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2 On Your Side Original: Deciding whether to start a family

The COVID pandemic is just one of the factors that has impacted people's decisions about whether to have children.

BUFFALO, N.Y. — The decision about whether to have children is a personal one, and the COVID pandemic had a lot of people thinking about whether they wanted to start, or add to, their families

"When I was younger, I wanted kids. I was like I want to be a young mom, I want to be done having kids by 30. Here I am approaching 30, and like do not want kids at all," says Emily Back.

Emily Back was one of the first people to respond to our social media post looking for people to talk to about their decision to have kids or not.

"What inspired you to respond?" 2 On Your Side's Kelly Dudzik said.

"So, I've just been very adamant about not wanting children and I feel like I wanted to talk about it because I feel like there's a stigma against it, so I was like why not," Back said.

Back loves children. She was an au pair in France for a year. Now she lives in Buffalo with her rescue dog, Jackson.

"I have a dog and to me, he's my child," Back said. "He's much less expensive than a child. I can leave him home for a couple of hours unattended. To me, it's still a responsibility, of course, but to me he's my child and that's plenty."

Back is not alone. A Pew Research Center survey from last year revealed more people who don't have kids are likely to never have them compared to just a few years ago. The survey found 44 percent of non-parents ages 18 to 49 say they are "not too" or "not at all" likely to have kids. In 2018, that number was 37 percent.

"These are longtime trends. These are not anything that are new. I think people are just starting to recognize what we've known for a long time. It's all about the economics. If you're married, or if you and your partner are working, it's very expensive to have a child," SUNY Buffalo State economics and finance professor Fred Floss said.

Because unless you have someone who can provide free child care, you usually have to decide between paying thousands of dollars a year for child care, or having one parent stay home and losing a least part of that paycheck.

Michael Curatolo is a financial advisor who helps guide people through this process.

"Your vacations are going to change, your spending habits are going to change, but there's no doubt about it, child care is the number one cost. If you have a support system around you, with regards to grandparents or aunts and uncles, anybody that can help you take the burden off child care, that's huge," Curatolo said.

Curatolo says you also have to balance saving for the future while spending for today, and he sees student loan debt as another reason some people put off having children.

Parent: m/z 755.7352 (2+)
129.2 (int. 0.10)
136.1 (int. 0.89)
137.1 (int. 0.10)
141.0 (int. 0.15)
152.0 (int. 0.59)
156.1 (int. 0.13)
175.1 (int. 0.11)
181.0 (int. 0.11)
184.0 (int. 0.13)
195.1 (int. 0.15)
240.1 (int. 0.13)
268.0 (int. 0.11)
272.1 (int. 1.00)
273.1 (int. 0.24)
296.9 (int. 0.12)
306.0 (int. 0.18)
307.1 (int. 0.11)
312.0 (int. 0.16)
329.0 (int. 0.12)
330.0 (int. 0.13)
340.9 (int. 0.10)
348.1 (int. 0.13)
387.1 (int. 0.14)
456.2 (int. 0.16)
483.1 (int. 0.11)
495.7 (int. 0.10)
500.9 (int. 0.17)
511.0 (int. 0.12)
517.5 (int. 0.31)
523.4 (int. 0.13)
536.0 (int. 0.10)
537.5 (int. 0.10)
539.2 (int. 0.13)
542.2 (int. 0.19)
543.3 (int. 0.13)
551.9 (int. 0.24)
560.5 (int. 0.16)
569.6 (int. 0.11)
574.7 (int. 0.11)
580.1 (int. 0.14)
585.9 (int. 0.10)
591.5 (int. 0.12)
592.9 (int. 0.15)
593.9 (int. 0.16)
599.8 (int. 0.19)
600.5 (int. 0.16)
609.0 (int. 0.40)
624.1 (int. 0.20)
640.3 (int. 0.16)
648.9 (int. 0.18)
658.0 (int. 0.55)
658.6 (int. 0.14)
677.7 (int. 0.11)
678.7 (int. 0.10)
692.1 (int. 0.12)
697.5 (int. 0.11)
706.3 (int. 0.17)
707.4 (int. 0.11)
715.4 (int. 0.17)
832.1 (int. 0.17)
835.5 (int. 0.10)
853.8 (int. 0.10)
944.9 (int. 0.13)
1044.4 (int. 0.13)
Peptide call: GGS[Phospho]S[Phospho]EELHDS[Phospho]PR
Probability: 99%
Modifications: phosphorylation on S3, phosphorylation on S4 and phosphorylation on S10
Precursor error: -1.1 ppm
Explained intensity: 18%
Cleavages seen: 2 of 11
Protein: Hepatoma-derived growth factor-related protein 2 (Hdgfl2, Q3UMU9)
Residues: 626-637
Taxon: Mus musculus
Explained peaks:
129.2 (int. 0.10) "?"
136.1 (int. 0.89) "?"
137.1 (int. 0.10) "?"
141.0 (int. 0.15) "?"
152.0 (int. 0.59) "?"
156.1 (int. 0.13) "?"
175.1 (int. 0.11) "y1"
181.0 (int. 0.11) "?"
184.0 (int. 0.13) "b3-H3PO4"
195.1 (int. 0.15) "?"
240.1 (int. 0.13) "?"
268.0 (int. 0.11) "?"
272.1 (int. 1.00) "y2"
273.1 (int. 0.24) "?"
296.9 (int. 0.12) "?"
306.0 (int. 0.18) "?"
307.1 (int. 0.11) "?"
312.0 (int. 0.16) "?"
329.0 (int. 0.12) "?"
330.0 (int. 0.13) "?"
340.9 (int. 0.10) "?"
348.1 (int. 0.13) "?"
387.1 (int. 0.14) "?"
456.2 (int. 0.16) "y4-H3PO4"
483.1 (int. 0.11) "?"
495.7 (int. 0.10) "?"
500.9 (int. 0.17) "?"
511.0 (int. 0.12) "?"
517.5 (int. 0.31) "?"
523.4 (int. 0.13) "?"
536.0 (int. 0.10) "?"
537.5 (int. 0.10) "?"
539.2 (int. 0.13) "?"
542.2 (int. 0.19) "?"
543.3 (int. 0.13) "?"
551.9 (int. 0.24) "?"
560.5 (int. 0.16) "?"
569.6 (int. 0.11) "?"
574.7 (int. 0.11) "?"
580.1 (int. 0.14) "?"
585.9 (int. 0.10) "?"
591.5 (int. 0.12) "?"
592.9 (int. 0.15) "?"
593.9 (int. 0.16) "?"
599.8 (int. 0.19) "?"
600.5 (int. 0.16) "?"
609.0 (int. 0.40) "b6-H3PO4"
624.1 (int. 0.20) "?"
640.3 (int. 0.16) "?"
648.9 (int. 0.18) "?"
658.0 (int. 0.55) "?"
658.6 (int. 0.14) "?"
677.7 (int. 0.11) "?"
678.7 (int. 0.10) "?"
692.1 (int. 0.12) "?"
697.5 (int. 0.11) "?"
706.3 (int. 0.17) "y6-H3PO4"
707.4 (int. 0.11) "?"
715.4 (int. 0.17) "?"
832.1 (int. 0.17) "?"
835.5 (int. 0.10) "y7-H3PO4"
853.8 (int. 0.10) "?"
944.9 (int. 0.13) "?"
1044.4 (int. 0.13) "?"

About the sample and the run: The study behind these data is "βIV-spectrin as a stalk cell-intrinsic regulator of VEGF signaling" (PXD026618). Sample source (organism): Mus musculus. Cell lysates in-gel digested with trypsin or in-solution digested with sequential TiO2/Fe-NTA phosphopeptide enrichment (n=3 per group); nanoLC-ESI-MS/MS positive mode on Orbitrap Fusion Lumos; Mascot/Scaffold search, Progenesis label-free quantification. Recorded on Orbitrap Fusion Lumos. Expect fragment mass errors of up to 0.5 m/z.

Besides the cost, Floss says there are other factors.

"This latest one is COVID. It may actually go the other way, and we might see more children, but we've seen two or three different events that we couldn't have predicted that have probably given pause to people having children when they were in their early 30s or their late 20s, when most people decide whether or not they're going to have children," Floss said.

Added Dr. Robert Kiltz with CNY Fertility: "The pandemic shut us down for a few months, but then once we opened up, we were busier than ever. So, I think in some way, the stress and struggles of the pandemic maybe focused people on how important families are and building a family."

And if you decide to hold off on having kids, Dr. Kiltz says he's seeing more people in their 40s, 50s, and 60s come in.

"But certainly, those in the late 30s and 40s are our largest group, and I would say that they're moving more and more into recognizing maybe that, you know, there's no right time to have a family, but the earlier you get to work, the better," Dr. Kiltz said. 

And it's a super personal decision. A lot of Back's friends have decided, like her, not to have children.

"We see how the world is, we see the rising cost of everything, and we're in debt with student loans, we're trying to buy a house, and that market is through the roof, and like I feel like there are just so many different factors in the world right now, we're all just kind of like, not for me," Back said.

But some of Back's friends do have children, and she's thankful for that.

"Everyone has their choice. For me, I like to be the auntie where I can come and I can play with your kid, I can spoil them, and then I can go home and do what I please," Back said.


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